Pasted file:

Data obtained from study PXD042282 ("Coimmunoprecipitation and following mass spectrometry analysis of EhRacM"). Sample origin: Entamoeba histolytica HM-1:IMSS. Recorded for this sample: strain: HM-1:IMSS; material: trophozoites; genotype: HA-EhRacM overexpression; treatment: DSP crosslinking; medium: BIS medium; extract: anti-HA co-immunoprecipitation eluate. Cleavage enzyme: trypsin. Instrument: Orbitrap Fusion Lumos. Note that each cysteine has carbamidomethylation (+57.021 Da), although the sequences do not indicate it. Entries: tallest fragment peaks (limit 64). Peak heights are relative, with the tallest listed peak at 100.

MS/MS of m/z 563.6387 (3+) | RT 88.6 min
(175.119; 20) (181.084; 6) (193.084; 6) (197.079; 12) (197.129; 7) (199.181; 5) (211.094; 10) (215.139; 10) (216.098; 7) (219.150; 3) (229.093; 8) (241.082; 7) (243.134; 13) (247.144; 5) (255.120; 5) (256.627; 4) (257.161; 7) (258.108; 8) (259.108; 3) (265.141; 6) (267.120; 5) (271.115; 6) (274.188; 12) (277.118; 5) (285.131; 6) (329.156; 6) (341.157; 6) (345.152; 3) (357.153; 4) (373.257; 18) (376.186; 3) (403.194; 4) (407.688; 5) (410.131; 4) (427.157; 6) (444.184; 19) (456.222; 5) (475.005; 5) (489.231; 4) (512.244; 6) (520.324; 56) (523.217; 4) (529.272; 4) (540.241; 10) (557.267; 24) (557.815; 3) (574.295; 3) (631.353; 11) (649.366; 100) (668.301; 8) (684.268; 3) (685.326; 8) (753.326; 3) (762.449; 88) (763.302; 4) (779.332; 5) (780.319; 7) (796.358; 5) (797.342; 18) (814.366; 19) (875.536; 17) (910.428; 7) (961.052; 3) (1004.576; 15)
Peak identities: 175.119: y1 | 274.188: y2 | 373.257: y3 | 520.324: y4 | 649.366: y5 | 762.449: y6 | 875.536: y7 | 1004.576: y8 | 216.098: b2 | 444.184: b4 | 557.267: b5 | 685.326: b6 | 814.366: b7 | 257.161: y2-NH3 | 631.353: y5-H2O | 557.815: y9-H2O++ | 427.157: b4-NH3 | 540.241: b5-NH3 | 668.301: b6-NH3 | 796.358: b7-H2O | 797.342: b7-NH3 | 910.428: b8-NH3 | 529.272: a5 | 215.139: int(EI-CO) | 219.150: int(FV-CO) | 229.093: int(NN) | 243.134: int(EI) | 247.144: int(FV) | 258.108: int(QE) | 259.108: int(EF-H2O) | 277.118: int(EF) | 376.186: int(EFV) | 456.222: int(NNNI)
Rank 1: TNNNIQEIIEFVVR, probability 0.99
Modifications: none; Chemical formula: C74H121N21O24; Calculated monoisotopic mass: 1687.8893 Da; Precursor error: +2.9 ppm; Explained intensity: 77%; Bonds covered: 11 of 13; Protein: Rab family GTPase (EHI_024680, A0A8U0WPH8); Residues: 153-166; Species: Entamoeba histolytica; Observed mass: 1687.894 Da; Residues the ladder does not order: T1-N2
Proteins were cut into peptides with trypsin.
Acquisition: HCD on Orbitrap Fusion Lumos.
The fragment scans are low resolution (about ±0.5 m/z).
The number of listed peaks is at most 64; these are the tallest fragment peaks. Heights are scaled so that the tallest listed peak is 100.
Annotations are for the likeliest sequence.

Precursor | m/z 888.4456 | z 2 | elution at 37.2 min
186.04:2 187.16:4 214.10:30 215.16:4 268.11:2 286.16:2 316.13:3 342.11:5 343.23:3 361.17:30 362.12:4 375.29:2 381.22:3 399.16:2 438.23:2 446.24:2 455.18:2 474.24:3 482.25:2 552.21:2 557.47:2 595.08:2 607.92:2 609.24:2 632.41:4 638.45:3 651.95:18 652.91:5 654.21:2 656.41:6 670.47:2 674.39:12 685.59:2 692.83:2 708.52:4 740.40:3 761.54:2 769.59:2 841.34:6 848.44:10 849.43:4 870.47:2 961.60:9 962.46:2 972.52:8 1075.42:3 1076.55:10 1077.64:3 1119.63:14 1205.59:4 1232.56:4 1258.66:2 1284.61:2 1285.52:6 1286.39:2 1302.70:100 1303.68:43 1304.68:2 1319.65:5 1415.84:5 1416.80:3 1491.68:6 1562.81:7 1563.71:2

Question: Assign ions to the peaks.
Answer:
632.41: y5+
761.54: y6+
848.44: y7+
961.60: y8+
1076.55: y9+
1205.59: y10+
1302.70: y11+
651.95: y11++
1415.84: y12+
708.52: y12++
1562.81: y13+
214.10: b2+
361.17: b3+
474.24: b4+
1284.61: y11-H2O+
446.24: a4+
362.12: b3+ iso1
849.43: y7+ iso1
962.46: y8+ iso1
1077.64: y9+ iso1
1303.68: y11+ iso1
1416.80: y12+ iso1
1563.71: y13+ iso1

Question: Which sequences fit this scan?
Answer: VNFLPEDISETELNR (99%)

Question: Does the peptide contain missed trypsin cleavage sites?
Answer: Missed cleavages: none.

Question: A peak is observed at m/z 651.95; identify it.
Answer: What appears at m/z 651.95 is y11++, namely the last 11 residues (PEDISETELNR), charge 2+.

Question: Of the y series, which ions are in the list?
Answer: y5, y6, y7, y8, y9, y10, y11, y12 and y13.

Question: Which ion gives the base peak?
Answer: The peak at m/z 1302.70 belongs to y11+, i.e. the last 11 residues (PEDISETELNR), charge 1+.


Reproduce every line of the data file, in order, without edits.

Data obtained from study PXD042282 ("Coimmunoprecipitation and following mass spectrometry analysis of EhRacM"). Sample origin: Entamoeba histolytica HM-1:IMSS. Recorded for this sample: strain: HM-1:IMSS; material: trophozoites; genotype: HA-EhRacM overexpression; treatment: DSP crosslinking; medium: BIS medium; extract: anti-HA co-immunoprecipitation eluate. Cleavage enzyme: trypsin. Instrument: Orbitrap Fusion Lumos. Note that each cysteine has carbamidomethylation (+57.021 Da), although the sequences do not indicate it. Entries: tallest fragment peaks (limit 64). Peak heights are relative, with the tallest listed peak at 100.

MS/MS of m/z 563.6387 (3+) | RT 88.6 min
(175.119; 20) (181.084; 6) (193.084; 6) (197.079; 12) (197.129; 7) (199.181; 5) (211.094; 10) (215.139; 10) (216.098; 7) (219.150; 3) (229.093; 8) (241.082; 7) (243.134; 13) (247.144; 5) (255.120; 5) (256.627; 4) (257.161; 7) (258.108; 8) (259.108; 3) (265.141; 6) (267.120; 5) (271.115; 6) (274.188; 12) (277.118; 5) (285.131; 6) (329.156; 6) (341.157; 6) (345.152; 3) (357.153; 4) (373.257; 18) (376.186; 3) (403.194; 4) (407.688; 5) (410.131; 4) (427.157; 6) (444.184; 19) (456.222; 5) (475.005; 5) (489.231; 4) (512.244; 6) (520.324; 56) (523.217; 4) (529.272; 4) (540.241; 10) (557.267; 24) (557.815; 3) (574.295; 3) (631.353; 11) (649.366; 100) (668.301; 8) (684.268; 3) (685.326; 8) (753.326; 3) (762.449; 88) (763.302; 4) (779.332; 5) (780.319; 7) (796.358; 5) (797.342; 18) (814.366; 19) (875.536; 17) (910.428; 7) (961.052; 3) (1004.576; 15)
Peak identities: 175.119: y1 | 274.188: y2 | 373.257: y3 | 520.324: y4 | 649.366: y5 | 762.449: y6 | 875.536: y7 | 1004.576: y8 | 216.098: b2 | 444.184: b4 | 557.267: b5 | 685.326: b6 | 814.366: b7 | 257.161: y2-NH3 | 631.353: y5-H2O | 557.815: y9-H2O++ | 427.157: b4-NH3 | 540.241: b5-NH3 | 668.301: b6-NH3 | 796.358: b7-H2O | 797.342: b7-NH3 | 910.428: b8-NH3 | 529.272: a5 | 215.139: int(EI-CO) | 219.150: int(FV-CO) | 229.093: int(NN) | 243.134: int(EI) | 247.144: int(FV) | 258.108: int(QE) | 259.108: int(EF-H2O) | 277.118: int(EF) | 376.186: int(EFV) | 456.222: int(NNNI)
Rank 1: TNNNIQEIIEFVVR, probability 0.99
Modifications: none; Chemical formula: C74H121N21O24; Calculated monoisotopic mass: 1687.8893 Da; Precursor error: +2.9 ppm; Explained intensity: 77%; Bonds covered: 11 of 13; Protein: Rab family GTPase (EHI_024680, A0A8U0WPH8); Residues: 153-166; Species: Entamoeba histolytica; Observed mass: 1687.894 Da; Residues the ladder does not order: T1-N2
Proteins were cut into peptides with trypsin.
Acquisition: HCD on Orbitrap Fusion Lumos.
The fragment scans are low resolution (about ±0.5 m/z).
The number of listed peaks is at most 64; these are the tallest fragment peaks. Heights are scaled so that the tallest listed peak is 100.
Annotations are for the likeliest sequence.

Precursor | m/z 888.4456 | z 2 | elution at 37.2 min
186.04:2 187.16:4 214.10:30 215.16:4 268.11:2 286.16:2 316.13:3 342.11:5 343.23:3 361.17:30 362.12:4 375.29:2 381.22:3 399.16:2 438.23:2 446.24:2 455.18:2 474.24:3 482.25:2 552.21:2 557.47:2 595.08:2 607.92:2 609.24:2 632.41:4 638.45:3 651.95:18 652.91:5 654.21:2 656.41:6 670.47:2 674.39:12 685.59:2 692.83:2 708.52:4 740.40:3 761.54:2 769.59:2 841.34:6 848.44:10 849.43:4 870.47:2 961.60:9 962.46:2 972.52:8 1075.42:3 1076.55:10 1077.64:3 1119.63:14 1205.59:4 1232.56:4 1258.66:2 1284.61:2 1285.52:6 1286.39:2 1302.70:100 1303.68:43 1304.68:2 1319.65:5 1415.84:5 1416.80:3 1491.68:6 1562.81:7 1563.71:2

Question: Assign ions to the peaks.
Answer:
632.41: y5+
761.54: y6+
848.44: y7+
961.60: y8+
1076.55: y9+
1205.59: y10+
1302.70: y11+
651.95: y11++
1415.84: y12+
708.52: y12++
1562.81: y13+
214.10: b2+
361.17: b3+
474.24: b4+
1284.61: y11-H2O+
446.24: a4+
362.12: b3+ iso1
849.43: y7+ iso1
962.46: y8+ iso1
1077.64: y9+ iso1
1303.68: y11+ iso1
1416.80: y12+ iso1
1563.71: y13+ iso1

Question: Which sequences fit this scan?
Answer: VNFLPEDISETELNR (99%)

Question: Does the peptide contain missed trypsin cleavage sites?
Answer: Missed cleavages: none.

Question: A peak is observed at m/z 651.95; identify it.
Answer: What appears at m/z 651.95 is y11++, namely the last 11 residues (PEDISETELNR), charge 2+.

Question: Of the y series, which ions are in the list?
Answer: y5, y6, y7, y8, y9, y10, y11, y12 and y13.

Question: Which ion gives the base peak?
Answer: The peak at m/z 1302.70 belongs to y11+, i.e. the last 11 residues (PEDISETELNR), charge 1+.